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The Coronavirus Impact

11 March, 2020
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In late December, several cases of suspected pneumonia were reported in Wuhan, China. By the end of the first week of January, however, the World Health Organization identified these as the first cases of the coronavirus (technically, COVID-19). The new virus is related to the SARS virus and is one of a family of viruses that attack the upper respiratory system. The disease spread rapidly, and in less than a month, thousands of people across China and other parts of East Asia were affected. There were multiple deaths, primarily among the old and those with compromised immune systems. By mid-February, confirmed cases had been reported in Europe, Africa and North America.

By the beginning of March, multiple coronavirus encounters had been reported in Japan, and confirmed infections in South Korea had outpaced new cases in China. The rapid spread of a potentially fatal disease triggered global ripple effects, beginning in Asia and spreading throughout the world to varying levels. Large manufacturing facilities, including some owned by Samsung, LG and Foxconn, were shut down to stop the spread of the virus.

China, Japan and South Korea account for more than a quarter of overall U.S. imports and greater than half of American computer and electronic component imports. Disruptions in the supply chain rapidly hit American technology, with companies as large as Google, Apple, Facebook, Amazon and Microsoft identifying product delivery shortfalls and delayed product launches. The effects spread beyond the mere physical delivery of parts, as corporations began limiting travel, canceling conferences and modifying quarterly and annual sales projections.

As globalization has consolidated various industries in geographic locations over the past several decades, vulnerabilities to supply chain disruptions have increased at a commensurate pace. The flip side of efficiency is exposure to unforeseen incidents: as we’ve centralized production efforts, we’ve also concentrated risk in these areas. Several industries have experienced some insulation from this; for example, auto manufacturers tend to build factories localized to a distribution region, sourcing raw materials from suppliers that are more regionalized than centralized.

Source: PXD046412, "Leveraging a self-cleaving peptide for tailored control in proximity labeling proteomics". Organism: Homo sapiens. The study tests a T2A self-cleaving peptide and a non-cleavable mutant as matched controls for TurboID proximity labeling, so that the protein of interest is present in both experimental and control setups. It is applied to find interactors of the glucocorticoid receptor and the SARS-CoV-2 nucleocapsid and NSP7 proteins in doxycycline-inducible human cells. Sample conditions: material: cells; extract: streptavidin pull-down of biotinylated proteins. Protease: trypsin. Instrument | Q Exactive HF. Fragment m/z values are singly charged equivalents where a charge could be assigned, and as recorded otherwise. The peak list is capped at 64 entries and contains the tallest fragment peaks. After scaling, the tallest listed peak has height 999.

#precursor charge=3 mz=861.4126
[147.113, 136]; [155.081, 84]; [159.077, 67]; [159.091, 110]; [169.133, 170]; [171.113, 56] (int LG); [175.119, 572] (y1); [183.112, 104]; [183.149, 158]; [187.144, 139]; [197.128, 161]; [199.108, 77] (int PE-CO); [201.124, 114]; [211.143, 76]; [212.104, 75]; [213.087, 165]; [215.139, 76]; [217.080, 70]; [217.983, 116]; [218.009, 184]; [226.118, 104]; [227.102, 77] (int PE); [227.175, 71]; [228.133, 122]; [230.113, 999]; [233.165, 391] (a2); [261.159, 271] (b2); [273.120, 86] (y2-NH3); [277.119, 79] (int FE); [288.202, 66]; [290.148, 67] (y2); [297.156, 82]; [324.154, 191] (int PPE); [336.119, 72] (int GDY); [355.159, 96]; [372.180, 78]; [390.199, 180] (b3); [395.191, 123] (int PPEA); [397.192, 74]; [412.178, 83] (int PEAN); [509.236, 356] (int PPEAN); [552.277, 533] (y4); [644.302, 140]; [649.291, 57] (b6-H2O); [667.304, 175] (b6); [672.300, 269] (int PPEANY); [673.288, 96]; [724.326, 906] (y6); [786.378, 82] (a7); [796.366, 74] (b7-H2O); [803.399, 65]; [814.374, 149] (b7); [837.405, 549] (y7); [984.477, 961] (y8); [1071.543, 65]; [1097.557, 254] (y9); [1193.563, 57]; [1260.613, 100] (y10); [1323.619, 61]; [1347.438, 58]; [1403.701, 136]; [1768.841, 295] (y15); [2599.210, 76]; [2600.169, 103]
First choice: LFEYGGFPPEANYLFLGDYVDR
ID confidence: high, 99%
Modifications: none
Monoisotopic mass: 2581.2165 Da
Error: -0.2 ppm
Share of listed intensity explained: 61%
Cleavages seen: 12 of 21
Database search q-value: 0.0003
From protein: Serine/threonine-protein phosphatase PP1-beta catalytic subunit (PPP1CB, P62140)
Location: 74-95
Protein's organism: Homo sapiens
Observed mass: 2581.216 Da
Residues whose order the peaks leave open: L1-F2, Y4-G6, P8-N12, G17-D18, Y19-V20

The more specialized a product is, however, the less likely it is to be manufactured at multiple, redundant factories. Technical component manufacturers will continue to remain highly centralized, however, leaving businesses with two urgent questions: what do we do now, and how do we prepare for similar events in the future?

 

The Short Term

Short-term goals should be centered around mitigating the current crisis to the maximum degree possible. The first thing you should do is research your supply chain and closely follow the news covering affected countries and manufacturers. While this might not prevent your business from feeling the effects of any shutdowns, it can help you better manage the repercussions of the interruptions you are forced to face. You’ll be able to prepare your customers and manage expectations for any delays.

Second, you should develop risk mitigation strategies to prevent the virus from impacting your business as much as possible. Amazon and Microsoft are allowing increased flexibility for their employees to work from home and attend conferences virtually, mitigating tech supply chain interruptions by leveraging technology to the maximum degree.

Finally, search for alternate supply sources. Your options might be limited in the near future as your competitors are likely doing the same thing. Some delay is inevitable, but it doesn’t hurt to look, catalog potential resources and refer to them as they are needed in the future.

 

The Long Term

In the long term, you should evaluate your supply chain and find redundant suppliers and manufacturers. Consider diversifying your production among several sources; at the very least, you should establish contact with alternate options and work through initial discussions and product specifications before issues like the coronavirus develop and begin impacting your company.

Identify potential vulnerabilities and subscribe to news alerts in the area. Maintaining situational awareness of developing concerns will allow you to react more quickly, orienting your company to evolving circumstances and potentially gaining a competitive edge over other corporations that aren’t as proactive.

Consider adopting long-term remote work strategies for your employees. The more that you can embrace physical separation from potential vulnerabilities, the more stable and predictable your business can operate.

For information on our solutions for securing your smart factory and protecting your supply chain, contact us at 866-399-1084 or info@dccit.com.

Moiz Bhinderwala

Moiz Bhinderwala leads the technical services and logistics teams at Dynamic. With more than 10 years of experience in the IT industry, Moiz has deep knowledge of the complex technological landscape, working closely with clients to understand their IT challenges and help design custom technical solutions to meet their business goals.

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